The Wreck of the Medusa has received widespread critical acclaim from many reviewers. Noting that "the author of this excellent account, tells the story quickly and well," American Scholar contributor Anthony Brandt went on to write in the same review: "Miles has taken a shipwreck and placed it into its political and historical and artistic context. We can only hope he writes more books as fine and compelling as The Wreck of the Medusa." A Kirkus Reviews contributor referred to the book as a "diligent deconstruction of a shipwreck and a scandal."



American Scholar, autumn, 2007, Anthony Brandt, "Swept Away: When Gericault Painted The Raft of the Medusa, He Immersed Himself in His Subject's Horrors," p. 131.

Booklist, May 15, 2007, Gilbert Taylor, review of The Wreck of the Medusa, p. 15.

Boston Globe, Anna Mundow, "From Disaster, a Modern Vision is Born," interview with author.

Kirkus Reviews, May 15, 2007, review of The Wreck of the Medusa.

Library Journal, April 15, 2007, Marie Marmo Mullaney, review of The Wreck of the Medusa, p. 103.

London Observer, April 22, 2007, Kelly Grovier, "Has the Sea Ever Been More Cruel?," review of Medusa: The Shipwreck, the Scandal, the Masterpiece.

London Review of Books, July 5, 2007, Graham Robb, "Come Back, You Bastards!," review of Medusa, p. 17.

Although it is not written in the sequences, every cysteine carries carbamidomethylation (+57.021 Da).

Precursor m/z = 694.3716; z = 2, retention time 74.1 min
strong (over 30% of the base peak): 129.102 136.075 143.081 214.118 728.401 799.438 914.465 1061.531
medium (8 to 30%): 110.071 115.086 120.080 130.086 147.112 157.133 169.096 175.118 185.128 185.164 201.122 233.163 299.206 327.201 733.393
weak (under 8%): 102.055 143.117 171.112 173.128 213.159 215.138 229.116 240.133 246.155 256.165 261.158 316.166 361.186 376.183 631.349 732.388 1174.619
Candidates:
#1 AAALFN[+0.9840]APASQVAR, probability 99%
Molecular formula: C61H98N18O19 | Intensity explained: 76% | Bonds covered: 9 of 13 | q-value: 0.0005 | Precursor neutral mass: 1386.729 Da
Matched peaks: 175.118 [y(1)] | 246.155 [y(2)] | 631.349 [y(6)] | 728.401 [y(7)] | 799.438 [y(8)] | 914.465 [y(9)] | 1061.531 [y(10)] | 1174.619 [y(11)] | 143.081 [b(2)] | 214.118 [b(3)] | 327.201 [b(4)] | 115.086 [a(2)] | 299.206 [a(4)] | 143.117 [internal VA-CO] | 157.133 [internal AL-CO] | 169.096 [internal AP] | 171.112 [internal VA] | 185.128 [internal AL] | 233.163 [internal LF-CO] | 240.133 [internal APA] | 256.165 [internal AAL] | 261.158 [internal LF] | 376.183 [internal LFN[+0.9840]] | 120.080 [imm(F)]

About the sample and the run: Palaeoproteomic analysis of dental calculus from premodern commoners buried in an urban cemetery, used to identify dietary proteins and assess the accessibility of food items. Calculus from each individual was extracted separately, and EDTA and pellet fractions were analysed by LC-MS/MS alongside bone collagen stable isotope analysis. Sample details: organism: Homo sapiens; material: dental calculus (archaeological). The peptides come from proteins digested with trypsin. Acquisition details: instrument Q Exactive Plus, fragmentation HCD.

Modern Language Review, July, 1992, M.J. Alexander, review of Backgrounds to David Jones: A Study in Sources and Drafts, p. 724.

National Post, April 21, 2007, Michael Prodger, review of Medusa, p. 16.

New York Times Book Review, December 2, 2007, Florence Williams, "Rocking the Boat," review of The Wreck of the Medusa, p. 44.

Publishers Weekly, August 12, 1996, review of David Jones: The Maker Unmade, p. 76; March 12, 2007, review of The Wreck of the Medusa, p. 44.

Spectator, April 21, 2007, William Boyd, "All at Sea."

Times Literary Supplement, April 5, 1996, Julian Bell, review of David Jones, p. 9; April 13, 2007, Alex Danchev, "Horror into Art," p. 4.

University of Toronto Quarterly, spring, 1997, William Blissett, review of Backgrounds to David Jones, p. 479.

Yale Review, January, 1998, Ben Downing, review of David Jones, p. 154.